We started with 174-ish (I don’t remember exactly) guys in my BUD/S class. One hundred and seventy-four (somewhat) bright young men who thought they each had what it would take to become one of America’s elite. Only thirty-four of us believed we had it. Why?
Thought vs. Belief: It’s a Choice
One of the many things I learned while undergoing Basic Underwater Demolition/SEAL training was that things don’t go as planned. At the naïve age of 23, I knew BUD/S would be difficult but I never imagined just how much. Moreover, I never anticipated the physical and mental hiccups I would encounter while pursuing a dream of mine that had lasted so long.
You see, the first class I started with—class 234 (yes, the “Discovery [Channel] Class”)—was an eye opener; it helped me realize that not everything goes as planned, and here’s why…
For the four years in college that I spent preparing myself physically for BUD/S—running, swimming, calisthenics 5-6 days a week—I thought I was “good.” That is, the thought of injury never occurred to me because of all the preparatory work I was doing.
And then, in Tuesday night of Hell Week in class 234, it happened.
During one of our medical checks, the doc realized I was limping. Knowing all too well the risks associated with overtraining too much too soon, I was sent to the hospital for an X-ray, only to return with bad news. A hairline fracture appeared just above my right knee at the base of my femur. And then…
I was done.
Stress fractures are the most common injury at BUD/S for the simple fact that running 50-60 miles a week, oftentimes with a boat or telephone pole on/over your head is not natural. Hell, we ran 6 miles a day just to eat chow. Tack on Hell Week to that ungodly amount and your body screams, “What the hell are you doing to me!?”
Anyways, getting rolled back to another class certainly sucked but in hindsight, it was the best thing that ever happened for this reason: it reaffirmed the belief that I could make it through training (not mention I met some of the best guys I will ever know).
Have Not’s, Never Will Be’s, and Always Will’s
From the inside of my bubble, I believe there are three types of people in this world:
1. Have Not’s: these are the unfortunate people who, as a matter of circumstance, will never have the opportunity to grow because they are too focused on survival. Homelessness, poverty, birth born handicaps, these are all challenges that people deal with that preclude or limit their personal growth for the sheer fact that their circumstance is forbidding. They have no other options.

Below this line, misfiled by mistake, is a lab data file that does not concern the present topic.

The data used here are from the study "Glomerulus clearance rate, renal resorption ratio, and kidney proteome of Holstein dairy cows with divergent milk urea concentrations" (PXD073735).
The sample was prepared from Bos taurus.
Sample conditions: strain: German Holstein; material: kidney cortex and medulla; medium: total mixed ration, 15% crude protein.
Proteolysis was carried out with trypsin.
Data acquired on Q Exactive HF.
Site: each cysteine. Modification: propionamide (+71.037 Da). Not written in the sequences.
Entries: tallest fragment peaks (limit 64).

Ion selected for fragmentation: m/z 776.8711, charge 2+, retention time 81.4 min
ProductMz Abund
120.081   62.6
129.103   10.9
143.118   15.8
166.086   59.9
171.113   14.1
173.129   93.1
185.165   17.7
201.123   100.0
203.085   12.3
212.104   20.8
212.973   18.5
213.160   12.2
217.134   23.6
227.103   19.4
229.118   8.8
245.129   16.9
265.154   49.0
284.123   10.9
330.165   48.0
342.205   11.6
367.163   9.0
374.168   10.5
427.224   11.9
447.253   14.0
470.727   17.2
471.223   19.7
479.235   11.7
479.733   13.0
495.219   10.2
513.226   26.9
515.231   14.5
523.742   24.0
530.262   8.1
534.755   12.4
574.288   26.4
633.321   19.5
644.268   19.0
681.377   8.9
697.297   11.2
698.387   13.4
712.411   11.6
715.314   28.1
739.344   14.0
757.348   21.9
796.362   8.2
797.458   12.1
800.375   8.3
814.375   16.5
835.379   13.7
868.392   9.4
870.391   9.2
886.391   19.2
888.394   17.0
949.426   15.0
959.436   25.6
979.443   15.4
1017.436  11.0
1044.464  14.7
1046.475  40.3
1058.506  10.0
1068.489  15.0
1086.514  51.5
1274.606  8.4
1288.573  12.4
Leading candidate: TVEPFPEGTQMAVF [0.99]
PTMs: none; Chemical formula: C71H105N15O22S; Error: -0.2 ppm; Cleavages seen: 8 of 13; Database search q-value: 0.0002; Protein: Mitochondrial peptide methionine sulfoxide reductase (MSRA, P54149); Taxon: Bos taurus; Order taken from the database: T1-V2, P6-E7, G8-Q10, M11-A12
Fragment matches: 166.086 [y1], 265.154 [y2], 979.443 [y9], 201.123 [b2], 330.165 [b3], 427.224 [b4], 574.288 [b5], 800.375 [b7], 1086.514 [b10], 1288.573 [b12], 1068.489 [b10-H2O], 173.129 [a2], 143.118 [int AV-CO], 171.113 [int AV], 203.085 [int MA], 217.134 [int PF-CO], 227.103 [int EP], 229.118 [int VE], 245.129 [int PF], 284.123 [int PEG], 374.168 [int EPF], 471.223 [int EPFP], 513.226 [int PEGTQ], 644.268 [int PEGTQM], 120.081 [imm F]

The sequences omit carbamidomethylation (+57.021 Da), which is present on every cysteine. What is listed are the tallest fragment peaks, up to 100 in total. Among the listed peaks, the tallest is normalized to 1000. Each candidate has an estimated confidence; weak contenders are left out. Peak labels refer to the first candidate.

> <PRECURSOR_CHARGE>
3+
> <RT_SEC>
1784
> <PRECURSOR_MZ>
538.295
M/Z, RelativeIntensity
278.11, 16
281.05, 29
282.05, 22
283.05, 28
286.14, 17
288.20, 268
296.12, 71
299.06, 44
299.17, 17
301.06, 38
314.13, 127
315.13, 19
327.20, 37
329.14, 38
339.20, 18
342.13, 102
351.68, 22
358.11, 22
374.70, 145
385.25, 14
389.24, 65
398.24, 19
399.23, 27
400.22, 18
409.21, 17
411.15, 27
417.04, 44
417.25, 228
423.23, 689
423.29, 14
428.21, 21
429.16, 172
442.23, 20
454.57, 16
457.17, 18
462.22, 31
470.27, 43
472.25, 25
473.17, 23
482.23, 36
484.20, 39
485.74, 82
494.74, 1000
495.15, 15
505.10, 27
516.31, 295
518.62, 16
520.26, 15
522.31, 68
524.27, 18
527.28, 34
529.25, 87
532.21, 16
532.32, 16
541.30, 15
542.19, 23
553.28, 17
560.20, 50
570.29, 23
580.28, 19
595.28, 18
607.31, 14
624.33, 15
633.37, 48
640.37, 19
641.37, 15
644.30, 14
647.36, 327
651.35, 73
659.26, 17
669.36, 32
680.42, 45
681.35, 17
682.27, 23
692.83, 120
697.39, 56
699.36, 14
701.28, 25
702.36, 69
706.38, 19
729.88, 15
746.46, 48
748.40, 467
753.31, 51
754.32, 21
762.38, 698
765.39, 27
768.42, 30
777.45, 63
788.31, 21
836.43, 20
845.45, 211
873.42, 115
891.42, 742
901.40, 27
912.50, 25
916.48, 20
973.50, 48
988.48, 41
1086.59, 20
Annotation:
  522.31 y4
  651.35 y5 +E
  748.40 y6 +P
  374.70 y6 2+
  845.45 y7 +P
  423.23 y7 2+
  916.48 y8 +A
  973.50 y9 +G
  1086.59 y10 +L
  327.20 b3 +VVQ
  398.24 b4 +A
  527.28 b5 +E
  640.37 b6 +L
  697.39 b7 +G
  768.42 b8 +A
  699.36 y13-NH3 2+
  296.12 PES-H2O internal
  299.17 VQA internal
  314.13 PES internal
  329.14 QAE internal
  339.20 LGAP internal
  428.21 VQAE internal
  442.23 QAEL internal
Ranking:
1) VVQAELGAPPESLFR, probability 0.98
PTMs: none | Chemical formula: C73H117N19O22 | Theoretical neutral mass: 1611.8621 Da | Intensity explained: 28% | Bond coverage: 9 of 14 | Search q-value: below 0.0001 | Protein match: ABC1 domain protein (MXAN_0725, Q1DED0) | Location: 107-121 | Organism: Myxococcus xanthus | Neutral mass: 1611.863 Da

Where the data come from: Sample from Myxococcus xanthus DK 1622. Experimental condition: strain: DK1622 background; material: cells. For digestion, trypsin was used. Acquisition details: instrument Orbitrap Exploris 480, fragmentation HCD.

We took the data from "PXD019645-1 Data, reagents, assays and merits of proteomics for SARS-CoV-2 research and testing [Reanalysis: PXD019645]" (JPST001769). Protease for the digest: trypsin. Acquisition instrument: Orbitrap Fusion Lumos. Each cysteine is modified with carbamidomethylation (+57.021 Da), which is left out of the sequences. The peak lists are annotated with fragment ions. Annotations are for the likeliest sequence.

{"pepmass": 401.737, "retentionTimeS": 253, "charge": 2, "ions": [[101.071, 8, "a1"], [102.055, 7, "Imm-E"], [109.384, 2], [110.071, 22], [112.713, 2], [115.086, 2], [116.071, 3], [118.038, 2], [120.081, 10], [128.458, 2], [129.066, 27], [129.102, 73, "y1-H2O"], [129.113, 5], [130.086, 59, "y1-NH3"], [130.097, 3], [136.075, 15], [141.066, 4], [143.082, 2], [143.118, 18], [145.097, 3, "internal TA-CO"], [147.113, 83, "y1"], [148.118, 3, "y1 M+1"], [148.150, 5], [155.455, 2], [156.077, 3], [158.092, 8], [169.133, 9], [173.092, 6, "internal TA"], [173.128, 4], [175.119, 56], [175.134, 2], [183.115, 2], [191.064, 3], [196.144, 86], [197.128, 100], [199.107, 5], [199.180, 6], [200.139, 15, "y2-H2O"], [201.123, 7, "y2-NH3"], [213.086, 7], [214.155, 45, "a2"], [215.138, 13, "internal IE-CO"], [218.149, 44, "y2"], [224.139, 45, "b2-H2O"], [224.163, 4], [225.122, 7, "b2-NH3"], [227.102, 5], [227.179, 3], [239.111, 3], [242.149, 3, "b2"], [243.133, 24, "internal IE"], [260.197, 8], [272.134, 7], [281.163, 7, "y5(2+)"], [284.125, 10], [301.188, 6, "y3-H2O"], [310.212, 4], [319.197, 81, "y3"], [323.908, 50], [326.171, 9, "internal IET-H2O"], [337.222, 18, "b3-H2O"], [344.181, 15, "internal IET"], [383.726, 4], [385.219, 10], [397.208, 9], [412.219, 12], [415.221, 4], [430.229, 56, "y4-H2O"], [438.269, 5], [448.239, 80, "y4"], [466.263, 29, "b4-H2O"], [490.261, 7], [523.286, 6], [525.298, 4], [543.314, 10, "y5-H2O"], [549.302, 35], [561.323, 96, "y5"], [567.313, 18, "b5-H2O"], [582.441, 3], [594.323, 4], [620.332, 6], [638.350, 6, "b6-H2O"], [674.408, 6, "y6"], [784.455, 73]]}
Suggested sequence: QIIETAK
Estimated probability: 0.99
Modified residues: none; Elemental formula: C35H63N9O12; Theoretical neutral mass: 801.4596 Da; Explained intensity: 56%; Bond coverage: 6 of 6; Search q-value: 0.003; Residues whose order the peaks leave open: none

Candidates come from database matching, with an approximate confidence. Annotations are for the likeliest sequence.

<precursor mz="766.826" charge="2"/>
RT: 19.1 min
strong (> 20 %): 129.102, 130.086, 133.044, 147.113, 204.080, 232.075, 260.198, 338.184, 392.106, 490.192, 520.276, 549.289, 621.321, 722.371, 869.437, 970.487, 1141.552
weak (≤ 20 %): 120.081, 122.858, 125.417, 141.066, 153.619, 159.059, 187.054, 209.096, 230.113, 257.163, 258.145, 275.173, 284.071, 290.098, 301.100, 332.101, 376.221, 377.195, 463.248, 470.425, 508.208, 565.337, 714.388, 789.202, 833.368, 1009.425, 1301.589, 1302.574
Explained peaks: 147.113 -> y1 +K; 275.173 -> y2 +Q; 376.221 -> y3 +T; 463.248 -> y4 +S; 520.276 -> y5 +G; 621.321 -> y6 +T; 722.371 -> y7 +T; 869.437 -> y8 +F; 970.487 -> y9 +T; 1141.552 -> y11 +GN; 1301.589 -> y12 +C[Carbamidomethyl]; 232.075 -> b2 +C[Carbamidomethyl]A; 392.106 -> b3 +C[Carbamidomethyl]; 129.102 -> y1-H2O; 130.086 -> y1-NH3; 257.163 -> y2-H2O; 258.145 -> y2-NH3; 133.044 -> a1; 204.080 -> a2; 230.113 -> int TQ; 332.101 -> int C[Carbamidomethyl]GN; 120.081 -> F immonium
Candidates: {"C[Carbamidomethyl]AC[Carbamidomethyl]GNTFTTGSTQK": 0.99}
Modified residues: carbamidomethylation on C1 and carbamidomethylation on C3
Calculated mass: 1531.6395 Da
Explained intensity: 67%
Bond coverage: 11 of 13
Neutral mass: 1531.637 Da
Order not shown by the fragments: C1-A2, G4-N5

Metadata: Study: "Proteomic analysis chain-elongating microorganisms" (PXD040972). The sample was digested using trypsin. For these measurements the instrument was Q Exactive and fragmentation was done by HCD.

2. Never Will Be’s: this group, however, are people who have never had the desire to change because they’ve never found the need or seen the purpose in doing so, and so they just keep repeating themselves—like Bill Murray in the movie Groundhog Day (except Bill’s character came to a new conclusion, a new belief). Never Will Be’s are those people whose life experiences are limited because they have never pushed themselves outside of their comfort zone and so they will never be anything but who they already are.
3. Always Will’s: Winners. Pure and simple. Always Will’s are the people who always will be successful because they’re problem-solvers. They are doers of today and go-getters of tomorrow because of the growth mindset they foster. Always Will’s see success where others see failure, opportunity where others see setback, and development where others see decline.
I admit, after getting rolled back from class 234, my spirit was crushed. The thought of starting over at day 1, week 1 of BUD/S was NOT encouraging, to say the least. But it was my purpose for being there, not to mention the thought of spending the next four years on a ship was enough to make me want to vomit (sorry).
BUD/S instructors used to tell us the secret to making it through training all the time but we never believed them. The secret, they said, was knowing you were going to make it through. As students, we didn’t think that was very funny at the time but reflecting now, they were spot on.
There is a difference between thinking you can do something and believing you can. There were 140 guys who thought they could make it through BUD/S, but only 34 of us who truly believed we could—and did.
What separates the two?
Make the right one.
Be a hero.